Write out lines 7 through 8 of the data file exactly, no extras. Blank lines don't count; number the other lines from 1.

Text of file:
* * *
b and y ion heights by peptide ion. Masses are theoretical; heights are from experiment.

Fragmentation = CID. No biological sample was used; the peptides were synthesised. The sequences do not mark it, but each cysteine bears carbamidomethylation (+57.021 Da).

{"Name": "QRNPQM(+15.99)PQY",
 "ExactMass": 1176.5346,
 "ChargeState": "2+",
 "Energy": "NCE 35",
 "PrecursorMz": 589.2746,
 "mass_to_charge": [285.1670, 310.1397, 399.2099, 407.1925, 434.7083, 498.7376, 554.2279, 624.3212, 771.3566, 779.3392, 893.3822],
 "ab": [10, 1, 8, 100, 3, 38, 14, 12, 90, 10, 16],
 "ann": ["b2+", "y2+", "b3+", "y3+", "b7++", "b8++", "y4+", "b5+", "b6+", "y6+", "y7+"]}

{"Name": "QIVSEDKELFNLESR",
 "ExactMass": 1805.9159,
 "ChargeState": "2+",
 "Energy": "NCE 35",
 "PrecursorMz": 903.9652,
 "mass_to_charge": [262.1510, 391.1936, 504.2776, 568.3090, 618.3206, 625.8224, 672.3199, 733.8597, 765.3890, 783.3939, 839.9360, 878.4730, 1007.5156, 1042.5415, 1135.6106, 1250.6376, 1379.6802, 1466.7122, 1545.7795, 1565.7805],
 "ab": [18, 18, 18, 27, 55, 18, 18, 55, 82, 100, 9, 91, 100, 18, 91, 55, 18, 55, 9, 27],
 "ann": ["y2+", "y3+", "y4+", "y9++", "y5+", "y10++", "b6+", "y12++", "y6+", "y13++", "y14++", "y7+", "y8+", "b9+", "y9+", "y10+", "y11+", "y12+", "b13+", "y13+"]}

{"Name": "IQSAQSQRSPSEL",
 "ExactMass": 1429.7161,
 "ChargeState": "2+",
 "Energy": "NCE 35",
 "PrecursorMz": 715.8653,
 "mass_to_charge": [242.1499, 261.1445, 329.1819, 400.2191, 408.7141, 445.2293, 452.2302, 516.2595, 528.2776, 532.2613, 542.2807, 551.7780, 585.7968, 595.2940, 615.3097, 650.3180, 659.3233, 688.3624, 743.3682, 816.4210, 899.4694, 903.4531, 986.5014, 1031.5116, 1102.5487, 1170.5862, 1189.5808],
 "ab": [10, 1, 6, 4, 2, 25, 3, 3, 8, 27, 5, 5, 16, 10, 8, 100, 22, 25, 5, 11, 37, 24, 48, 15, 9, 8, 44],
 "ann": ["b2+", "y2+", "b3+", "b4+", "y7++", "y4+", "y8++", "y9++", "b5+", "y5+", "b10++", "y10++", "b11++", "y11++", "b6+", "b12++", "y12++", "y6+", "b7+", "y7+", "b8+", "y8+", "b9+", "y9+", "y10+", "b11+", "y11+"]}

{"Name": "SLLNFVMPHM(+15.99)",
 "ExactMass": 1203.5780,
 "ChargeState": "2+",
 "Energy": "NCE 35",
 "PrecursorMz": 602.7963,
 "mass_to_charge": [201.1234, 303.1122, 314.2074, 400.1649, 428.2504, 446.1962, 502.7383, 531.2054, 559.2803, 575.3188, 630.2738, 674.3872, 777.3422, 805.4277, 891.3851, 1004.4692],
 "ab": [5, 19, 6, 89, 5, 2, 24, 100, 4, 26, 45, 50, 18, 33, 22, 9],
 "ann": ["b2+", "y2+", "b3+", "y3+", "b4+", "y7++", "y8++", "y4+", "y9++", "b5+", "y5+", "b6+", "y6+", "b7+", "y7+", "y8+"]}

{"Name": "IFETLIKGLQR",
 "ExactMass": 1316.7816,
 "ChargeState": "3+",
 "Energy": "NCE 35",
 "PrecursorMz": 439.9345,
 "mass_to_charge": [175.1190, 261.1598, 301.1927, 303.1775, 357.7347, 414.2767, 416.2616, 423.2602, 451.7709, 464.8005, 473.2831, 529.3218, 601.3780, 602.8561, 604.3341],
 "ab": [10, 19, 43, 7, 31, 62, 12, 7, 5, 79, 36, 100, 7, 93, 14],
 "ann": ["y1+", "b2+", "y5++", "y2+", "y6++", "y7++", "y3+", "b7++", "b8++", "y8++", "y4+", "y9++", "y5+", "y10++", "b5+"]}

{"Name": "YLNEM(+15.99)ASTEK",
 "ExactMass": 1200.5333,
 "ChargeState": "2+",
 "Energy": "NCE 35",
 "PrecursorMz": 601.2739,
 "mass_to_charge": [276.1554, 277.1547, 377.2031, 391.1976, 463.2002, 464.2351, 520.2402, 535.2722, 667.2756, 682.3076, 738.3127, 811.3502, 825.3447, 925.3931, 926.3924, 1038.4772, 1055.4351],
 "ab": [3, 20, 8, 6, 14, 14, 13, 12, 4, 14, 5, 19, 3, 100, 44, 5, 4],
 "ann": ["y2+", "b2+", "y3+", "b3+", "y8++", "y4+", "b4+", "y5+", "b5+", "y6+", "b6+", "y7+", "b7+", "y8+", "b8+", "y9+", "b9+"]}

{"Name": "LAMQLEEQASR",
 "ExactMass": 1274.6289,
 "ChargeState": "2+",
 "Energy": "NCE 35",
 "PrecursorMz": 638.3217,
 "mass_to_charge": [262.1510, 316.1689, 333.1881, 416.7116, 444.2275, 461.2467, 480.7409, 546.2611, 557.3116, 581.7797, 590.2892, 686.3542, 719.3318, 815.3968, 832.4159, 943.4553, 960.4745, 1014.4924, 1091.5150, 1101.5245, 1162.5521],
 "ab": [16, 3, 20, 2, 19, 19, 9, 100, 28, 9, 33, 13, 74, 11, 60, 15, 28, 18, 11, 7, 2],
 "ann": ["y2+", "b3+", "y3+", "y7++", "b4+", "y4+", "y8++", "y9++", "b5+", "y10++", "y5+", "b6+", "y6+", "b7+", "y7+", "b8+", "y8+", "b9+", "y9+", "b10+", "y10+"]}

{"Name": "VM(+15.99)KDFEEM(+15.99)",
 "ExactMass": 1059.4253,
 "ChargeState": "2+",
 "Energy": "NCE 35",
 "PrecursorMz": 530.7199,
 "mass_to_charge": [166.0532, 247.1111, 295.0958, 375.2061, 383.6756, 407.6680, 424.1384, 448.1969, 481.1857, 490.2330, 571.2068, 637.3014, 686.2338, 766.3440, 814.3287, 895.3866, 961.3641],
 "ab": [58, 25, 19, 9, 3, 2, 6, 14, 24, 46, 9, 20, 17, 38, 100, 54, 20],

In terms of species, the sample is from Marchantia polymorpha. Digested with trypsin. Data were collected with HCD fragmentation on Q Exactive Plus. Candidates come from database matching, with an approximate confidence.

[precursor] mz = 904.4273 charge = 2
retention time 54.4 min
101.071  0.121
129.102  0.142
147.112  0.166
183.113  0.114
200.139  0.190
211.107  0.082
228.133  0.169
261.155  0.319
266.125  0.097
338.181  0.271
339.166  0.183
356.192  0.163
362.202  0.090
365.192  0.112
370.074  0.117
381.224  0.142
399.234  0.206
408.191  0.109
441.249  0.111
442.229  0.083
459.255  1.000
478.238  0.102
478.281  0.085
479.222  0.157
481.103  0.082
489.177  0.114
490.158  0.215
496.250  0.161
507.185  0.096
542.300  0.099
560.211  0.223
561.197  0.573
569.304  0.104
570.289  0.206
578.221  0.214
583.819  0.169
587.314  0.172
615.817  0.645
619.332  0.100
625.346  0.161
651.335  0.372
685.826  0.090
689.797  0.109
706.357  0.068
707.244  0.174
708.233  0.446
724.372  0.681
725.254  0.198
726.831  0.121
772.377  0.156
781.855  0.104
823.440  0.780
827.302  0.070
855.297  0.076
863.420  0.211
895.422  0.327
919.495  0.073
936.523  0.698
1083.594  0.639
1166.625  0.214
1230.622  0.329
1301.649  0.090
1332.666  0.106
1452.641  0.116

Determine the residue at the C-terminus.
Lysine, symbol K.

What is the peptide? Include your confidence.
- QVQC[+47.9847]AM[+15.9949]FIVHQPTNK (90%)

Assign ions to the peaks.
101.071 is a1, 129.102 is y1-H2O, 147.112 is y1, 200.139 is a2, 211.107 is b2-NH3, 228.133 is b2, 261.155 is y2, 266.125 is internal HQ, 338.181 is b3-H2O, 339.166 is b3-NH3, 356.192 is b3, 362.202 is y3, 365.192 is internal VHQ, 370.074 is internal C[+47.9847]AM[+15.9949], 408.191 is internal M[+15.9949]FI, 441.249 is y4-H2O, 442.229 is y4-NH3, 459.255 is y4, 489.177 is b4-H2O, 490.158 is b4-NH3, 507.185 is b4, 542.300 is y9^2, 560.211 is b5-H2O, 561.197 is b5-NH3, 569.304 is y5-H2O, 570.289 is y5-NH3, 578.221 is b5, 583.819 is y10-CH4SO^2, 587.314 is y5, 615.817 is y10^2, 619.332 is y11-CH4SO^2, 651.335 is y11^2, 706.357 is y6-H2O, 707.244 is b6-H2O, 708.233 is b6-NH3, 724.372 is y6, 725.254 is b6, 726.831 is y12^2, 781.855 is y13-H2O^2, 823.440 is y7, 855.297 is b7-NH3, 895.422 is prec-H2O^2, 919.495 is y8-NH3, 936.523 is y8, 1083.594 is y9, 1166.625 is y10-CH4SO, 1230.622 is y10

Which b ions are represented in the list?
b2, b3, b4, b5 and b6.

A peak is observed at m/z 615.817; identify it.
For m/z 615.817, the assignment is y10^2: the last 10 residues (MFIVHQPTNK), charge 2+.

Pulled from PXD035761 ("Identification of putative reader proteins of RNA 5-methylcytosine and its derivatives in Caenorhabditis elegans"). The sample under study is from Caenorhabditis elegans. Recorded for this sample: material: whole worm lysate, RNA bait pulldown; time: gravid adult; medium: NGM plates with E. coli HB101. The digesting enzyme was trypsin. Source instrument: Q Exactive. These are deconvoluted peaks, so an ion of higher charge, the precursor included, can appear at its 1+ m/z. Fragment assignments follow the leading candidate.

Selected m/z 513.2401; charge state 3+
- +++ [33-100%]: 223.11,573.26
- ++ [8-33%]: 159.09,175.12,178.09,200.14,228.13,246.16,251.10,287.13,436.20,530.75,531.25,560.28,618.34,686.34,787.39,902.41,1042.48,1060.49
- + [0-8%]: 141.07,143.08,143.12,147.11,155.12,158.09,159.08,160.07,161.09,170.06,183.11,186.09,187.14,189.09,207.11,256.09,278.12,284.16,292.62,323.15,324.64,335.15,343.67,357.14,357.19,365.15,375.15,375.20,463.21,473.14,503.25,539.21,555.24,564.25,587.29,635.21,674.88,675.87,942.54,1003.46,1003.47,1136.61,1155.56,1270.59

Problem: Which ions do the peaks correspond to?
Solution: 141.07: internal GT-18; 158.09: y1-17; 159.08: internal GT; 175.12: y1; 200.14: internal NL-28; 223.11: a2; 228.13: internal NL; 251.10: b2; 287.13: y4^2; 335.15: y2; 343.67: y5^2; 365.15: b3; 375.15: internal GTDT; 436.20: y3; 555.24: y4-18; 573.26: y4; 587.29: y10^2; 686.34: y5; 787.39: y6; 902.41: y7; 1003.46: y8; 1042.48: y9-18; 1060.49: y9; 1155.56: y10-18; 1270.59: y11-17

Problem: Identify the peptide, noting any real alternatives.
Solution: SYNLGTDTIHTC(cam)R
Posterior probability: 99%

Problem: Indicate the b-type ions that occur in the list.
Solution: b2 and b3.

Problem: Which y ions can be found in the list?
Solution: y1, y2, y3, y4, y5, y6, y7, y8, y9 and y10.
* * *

 "PrecursorMz": 589.2746,
 "mass_to_charge": [285.1670, 310.1397, 399.2099, 407.1925, 434.7083, 498.7376, 554.2279, 624.3212, 771.3566, 779.3392, 893.3822],